The connection between the Portuguese and the British goes back a long way.

Wars against the French in the past strengthened this bond, and mutual support has existed ever since.

This led some to see the commercial possibilities that existed there, especially in the North of Portugal around the Douro Valley, with for example Warre & Co. establishing their Port Wine business in 1670. In fact a third generation Warre, William, was a Lieutenant General who  served  during the Peninsular War. 

Wellington too was very fond of Port  and had it regularly supplied too during his campaigns.

Families such as the Warre's were by no means alone, and a number of other merchants saw the export potential of sending the now highly improved fortified wine to Britain - and the demand was high.

Names familiar today, such as Cockburn's, Croft, Graham's, Offley  and Taylor's all have their lodges in Villa Nova de Gaia, across from Porto, where wine is matured  and blended and acts as a permanent reminder of the British trading connection.

So what then of the beer heritage has there been any crossover here that still survives?

Portugal, like so much of Europe in general was heavily influenced by the coming of lager.

After its origins in Pilzen in 1842 it swept through most of Europe on a wave of popularity, and those countries that enjoyed a more Mediterranean climate found this type much to their liking!

Today two major brands of Portuguese beer predominate Sagres (established in 1927) and Super Bock (in 1934) They (along with Coral) account for some 90% of the home market.


There standard lagers are very much in the typically pale European styles, clean flavoured and correct, but lacking in personality.

However within the Super Bock range one beer exists that does indeed have British overtones - Super Bock Stout.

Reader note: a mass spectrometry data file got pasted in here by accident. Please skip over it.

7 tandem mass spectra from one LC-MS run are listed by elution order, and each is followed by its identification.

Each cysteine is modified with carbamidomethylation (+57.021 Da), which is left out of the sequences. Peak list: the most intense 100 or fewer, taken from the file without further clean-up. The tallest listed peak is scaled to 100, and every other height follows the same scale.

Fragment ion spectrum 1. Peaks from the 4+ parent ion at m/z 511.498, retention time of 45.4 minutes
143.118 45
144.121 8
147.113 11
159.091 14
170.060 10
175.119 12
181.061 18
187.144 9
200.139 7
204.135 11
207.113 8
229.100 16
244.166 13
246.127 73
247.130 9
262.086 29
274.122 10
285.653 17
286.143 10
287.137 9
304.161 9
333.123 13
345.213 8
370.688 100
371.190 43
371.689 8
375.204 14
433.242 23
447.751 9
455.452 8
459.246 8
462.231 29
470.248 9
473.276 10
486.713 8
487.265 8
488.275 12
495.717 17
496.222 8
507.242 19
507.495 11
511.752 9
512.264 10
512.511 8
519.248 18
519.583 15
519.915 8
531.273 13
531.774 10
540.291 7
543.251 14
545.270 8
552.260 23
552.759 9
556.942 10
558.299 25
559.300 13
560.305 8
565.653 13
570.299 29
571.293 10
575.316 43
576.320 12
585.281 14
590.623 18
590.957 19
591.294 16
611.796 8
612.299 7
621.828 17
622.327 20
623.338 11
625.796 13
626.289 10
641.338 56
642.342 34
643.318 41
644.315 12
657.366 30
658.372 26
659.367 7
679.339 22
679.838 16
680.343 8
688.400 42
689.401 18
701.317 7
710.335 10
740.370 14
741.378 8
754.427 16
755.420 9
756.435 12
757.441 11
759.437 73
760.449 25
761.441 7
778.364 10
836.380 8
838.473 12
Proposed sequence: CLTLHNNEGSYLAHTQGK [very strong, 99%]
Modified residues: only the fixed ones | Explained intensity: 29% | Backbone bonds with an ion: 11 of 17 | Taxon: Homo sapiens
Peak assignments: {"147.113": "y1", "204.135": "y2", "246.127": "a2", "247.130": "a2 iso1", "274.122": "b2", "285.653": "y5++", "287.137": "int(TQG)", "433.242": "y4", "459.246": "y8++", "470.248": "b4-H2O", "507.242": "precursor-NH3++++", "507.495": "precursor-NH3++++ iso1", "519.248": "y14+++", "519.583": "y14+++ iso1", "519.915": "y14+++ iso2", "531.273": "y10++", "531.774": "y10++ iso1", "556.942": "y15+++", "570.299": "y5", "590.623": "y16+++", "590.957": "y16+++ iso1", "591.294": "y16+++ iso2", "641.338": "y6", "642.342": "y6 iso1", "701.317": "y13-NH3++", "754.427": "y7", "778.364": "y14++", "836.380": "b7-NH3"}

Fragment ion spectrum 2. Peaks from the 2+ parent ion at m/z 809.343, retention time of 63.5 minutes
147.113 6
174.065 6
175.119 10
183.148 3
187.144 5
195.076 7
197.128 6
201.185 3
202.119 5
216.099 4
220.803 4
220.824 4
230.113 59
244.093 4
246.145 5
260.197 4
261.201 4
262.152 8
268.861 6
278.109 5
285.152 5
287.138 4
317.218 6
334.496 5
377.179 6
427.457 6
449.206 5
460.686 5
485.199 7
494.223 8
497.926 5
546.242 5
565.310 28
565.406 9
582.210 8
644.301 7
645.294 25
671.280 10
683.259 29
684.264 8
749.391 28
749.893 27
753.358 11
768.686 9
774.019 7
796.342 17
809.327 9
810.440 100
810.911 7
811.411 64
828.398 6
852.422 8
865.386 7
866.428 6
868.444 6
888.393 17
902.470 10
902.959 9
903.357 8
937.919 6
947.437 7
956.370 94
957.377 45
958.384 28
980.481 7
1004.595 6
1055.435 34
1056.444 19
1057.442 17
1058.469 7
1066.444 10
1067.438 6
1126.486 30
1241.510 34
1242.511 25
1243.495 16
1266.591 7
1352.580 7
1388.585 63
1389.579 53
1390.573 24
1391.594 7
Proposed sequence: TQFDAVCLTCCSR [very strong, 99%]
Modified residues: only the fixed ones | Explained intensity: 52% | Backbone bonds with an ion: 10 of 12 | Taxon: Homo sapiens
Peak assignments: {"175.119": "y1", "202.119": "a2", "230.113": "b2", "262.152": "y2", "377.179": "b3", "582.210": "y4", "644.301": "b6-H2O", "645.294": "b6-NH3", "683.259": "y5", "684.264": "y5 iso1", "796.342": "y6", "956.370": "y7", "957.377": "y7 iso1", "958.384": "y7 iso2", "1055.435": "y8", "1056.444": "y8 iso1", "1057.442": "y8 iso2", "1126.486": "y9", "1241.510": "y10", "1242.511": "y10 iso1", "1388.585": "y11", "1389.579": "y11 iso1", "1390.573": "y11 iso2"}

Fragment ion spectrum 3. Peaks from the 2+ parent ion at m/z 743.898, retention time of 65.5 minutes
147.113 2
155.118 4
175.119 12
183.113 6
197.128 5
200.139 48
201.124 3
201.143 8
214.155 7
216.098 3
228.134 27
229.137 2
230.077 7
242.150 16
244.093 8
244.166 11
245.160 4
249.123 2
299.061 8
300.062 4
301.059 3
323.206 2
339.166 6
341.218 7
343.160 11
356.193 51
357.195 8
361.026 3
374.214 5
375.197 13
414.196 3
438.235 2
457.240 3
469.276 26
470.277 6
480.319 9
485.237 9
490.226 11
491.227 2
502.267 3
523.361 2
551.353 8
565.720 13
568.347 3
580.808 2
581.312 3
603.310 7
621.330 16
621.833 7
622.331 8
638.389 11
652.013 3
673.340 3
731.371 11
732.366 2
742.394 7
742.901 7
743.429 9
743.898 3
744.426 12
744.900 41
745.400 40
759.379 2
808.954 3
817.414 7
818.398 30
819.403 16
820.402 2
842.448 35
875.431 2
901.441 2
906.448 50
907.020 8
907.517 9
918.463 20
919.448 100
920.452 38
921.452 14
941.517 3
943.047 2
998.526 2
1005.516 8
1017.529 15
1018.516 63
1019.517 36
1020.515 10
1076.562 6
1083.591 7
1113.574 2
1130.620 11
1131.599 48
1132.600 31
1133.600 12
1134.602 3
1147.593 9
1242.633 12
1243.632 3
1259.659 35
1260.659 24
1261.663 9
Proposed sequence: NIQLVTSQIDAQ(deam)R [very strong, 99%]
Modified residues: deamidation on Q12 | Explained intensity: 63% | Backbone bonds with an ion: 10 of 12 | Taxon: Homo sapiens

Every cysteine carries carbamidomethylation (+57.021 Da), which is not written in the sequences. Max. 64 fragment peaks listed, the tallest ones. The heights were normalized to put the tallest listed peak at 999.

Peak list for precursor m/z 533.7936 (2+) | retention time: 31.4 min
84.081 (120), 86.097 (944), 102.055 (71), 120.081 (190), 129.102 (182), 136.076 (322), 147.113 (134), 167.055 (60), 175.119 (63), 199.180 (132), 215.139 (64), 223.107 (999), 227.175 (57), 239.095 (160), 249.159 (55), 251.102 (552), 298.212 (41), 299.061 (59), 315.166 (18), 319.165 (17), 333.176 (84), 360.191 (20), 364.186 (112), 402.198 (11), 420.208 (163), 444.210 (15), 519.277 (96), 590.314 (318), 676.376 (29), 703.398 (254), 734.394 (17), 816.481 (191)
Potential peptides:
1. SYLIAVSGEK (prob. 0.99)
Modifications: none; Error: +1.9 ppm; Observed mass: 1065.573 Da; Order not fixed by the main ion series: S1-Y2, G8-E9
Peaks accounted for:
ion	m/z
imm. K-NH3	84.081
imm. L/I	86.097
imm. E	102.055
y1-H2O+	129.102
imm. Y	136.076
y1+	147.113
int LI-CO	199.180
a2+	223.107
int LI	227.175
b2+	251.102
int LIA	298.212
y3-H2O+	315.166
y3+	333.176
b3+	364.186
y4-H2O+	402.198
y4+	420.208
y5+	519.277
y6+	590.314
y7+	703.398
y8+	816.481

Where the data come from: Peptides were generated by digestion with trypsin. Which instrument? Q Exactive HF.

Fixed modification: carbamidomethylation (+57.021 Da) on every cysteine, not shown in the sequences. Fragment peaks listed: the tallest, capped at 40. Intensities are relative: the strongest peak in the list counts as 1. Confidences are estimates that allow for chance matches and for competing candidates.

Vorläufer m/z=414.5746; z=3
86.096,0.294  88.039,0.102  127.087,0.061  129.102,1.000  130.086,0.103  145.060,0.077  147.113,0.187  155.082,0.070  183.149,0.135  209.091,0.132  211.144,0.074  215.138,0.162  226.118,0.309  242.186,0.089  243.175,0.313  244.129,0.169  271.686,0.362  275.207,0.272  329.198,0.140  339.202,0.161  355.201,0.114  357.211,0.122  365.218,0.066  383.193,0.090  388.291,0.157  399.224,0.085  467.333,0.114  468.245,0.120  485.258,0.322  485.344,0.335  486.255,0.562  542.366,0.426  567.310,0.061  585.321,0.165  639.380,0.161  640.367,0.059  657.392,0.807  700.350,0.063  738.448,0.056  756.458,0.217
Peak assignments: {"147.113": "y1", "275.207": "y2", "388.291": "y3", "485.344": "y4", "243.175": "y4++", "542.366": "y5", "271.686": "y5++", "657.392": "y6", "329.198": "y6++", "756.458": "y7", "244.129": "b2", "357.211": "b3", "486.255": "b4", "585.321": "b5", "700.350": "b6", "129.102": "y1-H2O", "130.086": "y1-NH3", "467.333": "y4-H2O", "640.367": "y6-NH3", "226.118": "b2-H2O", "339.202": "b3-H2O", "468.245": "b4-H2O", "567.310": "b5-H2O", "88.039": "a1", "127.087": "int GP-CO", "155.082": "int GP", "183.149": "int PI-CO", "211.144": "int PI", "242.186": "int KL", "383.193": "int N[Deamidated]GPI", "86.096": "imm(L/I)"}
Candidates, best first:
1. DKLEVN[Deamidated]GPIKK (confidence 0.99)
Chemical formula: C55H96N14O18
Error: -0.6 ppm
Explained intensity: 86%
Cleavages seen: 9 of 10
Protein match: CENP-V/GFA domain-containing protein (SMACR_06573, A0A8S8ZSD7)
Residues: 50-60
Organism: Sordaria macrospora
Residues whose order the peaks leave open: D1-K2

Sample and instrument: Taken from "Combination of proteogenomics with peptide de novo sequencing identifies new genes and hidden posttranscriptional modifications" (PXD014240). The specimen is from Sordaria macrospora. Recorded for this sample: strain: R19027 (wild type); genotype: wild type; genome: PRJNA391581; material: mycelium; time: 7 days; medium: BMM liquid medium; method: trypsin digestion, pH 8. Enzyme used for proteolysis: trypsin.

The name in itself is a strange amalgamation, as although Super Bock is the brand name the 'Bock' element alludes to the stronger beer style made famous in Germany, whilst the 'Stout' element is very much an English creation. The name then is an unusual marital union!

So is the Super Bock Stout in the true 'top fermented' tradition?  Being a predominantly lager producing brewery this is unlikely, but enough character can be injected into the style if a heavier proportion of darker malts are used within the blend (ironically as in the darker Double Bock styles).

On tasting however you feel the 'commerciability'  aspect takes presidence over character here. Chilling it too low (to lager temperature) is a mistake and the beer offered up more flavour when drunk closer to cellar temperature (10C - 50F).

It would be interesting to know what type of beer quenched the thirsts of  the troops and merchants in Porto back in the time of William Warre the founder?

Given the strong British connection there must have demand, and exports from the major brewers in Britain would have been most welcome.

As for if there was ever a brewery set up in the British top fermented manner...that needs further tantalising investigation...


                                                                                                              TO RETURN TO ARCHIVE CLICK ON ARROW TOP OF PAGE


Make a Free Website with Yola.